Incensed over both the king’s refusal to ransom Edmund and the king’s rather despotic rule, Hotspur, Glendower (Edmund’s father-in-law), and a few others plot their revolt. They divide the map of England according to who shall rule which territory after their victory. Once Henry IV receives word of the conspiracy, he speaks with his son. For almost the entire conversation, the king expresses disapproval of the prince. He marvels at how barren pleasures and rude company could please a man of Hal’s position. In response Hal vows to “salve / The long-grown wounds of my intemperature” (Henry IV, 3.2. 155-56). Joining with those still loyal to the crown, the king and his son plan their military strategy. Hal even enlists Falstaffs aid in defending his father.

The two armies meet at Shrewsbury in western England. Through one of his messengers, Henry IV tells the rebels that he will pardon their conduct if they abandon their plans. Hotspur, the rash leader of the band, refuses the offer. He sends the rebel Earl of Worcester as a messenger to inform the king of his decision. In a bid to avoid mass bloodshed, Prince Hal offers to fight Hotspur in one-on-one combat to settle the

grievances. But Hal’s father, King Henry, dismisses this idea, instead offering the rebels one last chance to surrender with a promise not to punish them. Because Worcester fears for his life, he does not inform Hotspur of these developments. He worries that Hotspur may be tempted to surrender and that the king would then punish an old rebel such as himself despite the promise of amnesty.

A battle ensues, costing many men their lives. In one of the final scenes, Hal kills Hotspur. The prince receives no credit for this victory, however, due to the ever-scheming Falstaff. After losing their leader, the rebels Worcester and Vernon surrender to the enemy and the gallows. Although the close of the play does not entirely


The character of Falstaff proved the most problematic for Shakespeare when the play first went into production. Originally the rogue bore the name of Sir John Oldcastle, The real Sir Oldcastle had been executed for heresy against the Catholic Church. Although revered by the Protestants, he endured many posthumous attacks by the Catholics, who described him as a “ruffian-knight” (Parsons in Kay, p. 213). In presenting this figure as a comedic one, Shakespeare offended Oldcastle’s living descendants and ran the risk of angering Protestants. William Brooke, one of Oldcastle’s relatives, served as one of Queen Elizabeth’s advisers and therefore also as a patron of Shakespeare’s company. In order to avoid conflict, the name of the character was changed to Falstaff in both public performance and print.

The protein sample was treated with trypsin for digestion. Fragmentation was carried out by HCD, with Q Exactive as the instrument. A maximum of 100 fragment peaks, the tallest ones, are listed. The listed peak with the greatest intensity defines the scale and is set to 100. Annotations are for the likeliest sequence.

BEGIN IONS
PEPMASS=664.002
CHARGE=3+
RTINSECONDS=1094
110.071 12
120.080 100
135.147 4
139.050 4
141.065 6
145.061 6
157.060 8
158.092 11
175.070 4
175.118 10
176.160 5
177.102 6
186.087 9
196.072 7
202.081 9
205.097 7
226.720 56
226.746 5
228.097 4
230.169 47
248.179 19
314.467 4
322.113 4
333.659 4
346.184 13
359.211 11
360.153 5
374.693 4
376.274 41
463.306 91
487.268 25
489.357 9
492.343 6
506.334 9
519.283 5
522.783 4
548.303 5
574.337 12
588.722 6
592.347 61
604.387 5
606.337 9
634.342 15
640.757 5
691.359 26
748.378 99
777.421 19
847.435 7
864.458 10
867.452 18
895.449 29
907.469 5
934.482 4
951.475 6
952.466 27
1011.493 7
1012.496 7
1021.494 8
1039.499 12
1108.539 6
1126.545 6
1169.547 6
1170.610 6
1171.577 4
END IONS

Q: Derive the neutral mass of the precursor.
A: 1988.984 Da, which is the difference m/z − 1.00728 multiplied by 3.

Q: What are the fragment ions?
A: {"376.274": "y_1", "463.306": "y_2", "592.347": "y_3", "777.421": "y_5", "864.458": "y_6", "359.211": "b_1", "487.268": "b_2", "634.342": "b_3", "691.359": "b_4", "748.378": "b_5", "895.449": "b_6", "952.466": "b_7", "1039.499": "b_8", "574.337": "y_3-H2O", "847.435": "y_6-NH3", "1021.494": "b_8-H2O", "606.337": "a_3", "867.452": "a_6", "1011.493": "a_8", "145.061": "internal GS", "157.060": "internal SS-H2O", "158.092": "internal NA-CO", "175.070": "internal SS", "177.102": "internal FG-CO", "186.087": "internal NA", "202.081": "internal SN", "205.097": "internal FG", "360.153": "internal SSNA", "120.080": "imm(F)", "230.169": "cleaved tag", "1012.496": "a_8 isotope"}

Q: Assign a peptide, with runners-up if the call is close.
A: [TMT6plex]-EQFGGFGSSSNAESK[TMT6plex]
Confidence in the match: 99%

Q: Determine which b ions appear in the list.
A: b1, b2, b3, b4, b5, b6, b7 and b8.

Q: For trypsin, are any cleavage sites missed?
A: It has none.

resolve the conflict, the king expresses confidence that his side will crush the remaining forces that oppose him. More importantly perhaps, the king acknowledges Hal’s progress: “Thou hast redeemed thy lost opinion, / And showed thou mak’st some tender of my life” (Henry IV, 5.4.47-8).

Shakespeare’s morality play

Although drama had become a more sophisticated art form by Shakespeare’s time than it once was, some vestiges of fifteenth-century theater still remained. Shakespeare added to these, developing a livelier, more complicated play. In Middle English times, the main focus of the theater was the morality play. These productions featured universal characters, with names like “Lechery,” who attempted to lead the protagonists astray from moral behavior. Shakespeare both drew and deviated from this structure within his work.

The corpulent figure of Falstaff, for instance, resembles physically the character “Gluttony” who appears in several older works such as The Castle of Perseverance and Edmund Spenser’s The Faerie Queene. Likewise, Falstaffs drunkenness finds its roots in similar stock characters. Although not as clearly allegorical as these figures, Falstaff’s lifestyle represents the immoral world into which Hal may fall.

Within morality plays, the alternatives of vanity and vice are presented to the protagonist in the form of a choice. The scenes alternate between serious probabilities and ridiculous representations of the immoral world. Henry IV, Part I similarly alternates between the serious scenes of the court and the ridiculous ones of the tavern. Until Act 3, Scene 2, when Hal promises a reformation to his father, this pattern does not falter. In this manner Falstaff becomes a foil against which the figure of the king is played. Both men offer role models to young Hal; in the end the prince must choose whom to follow.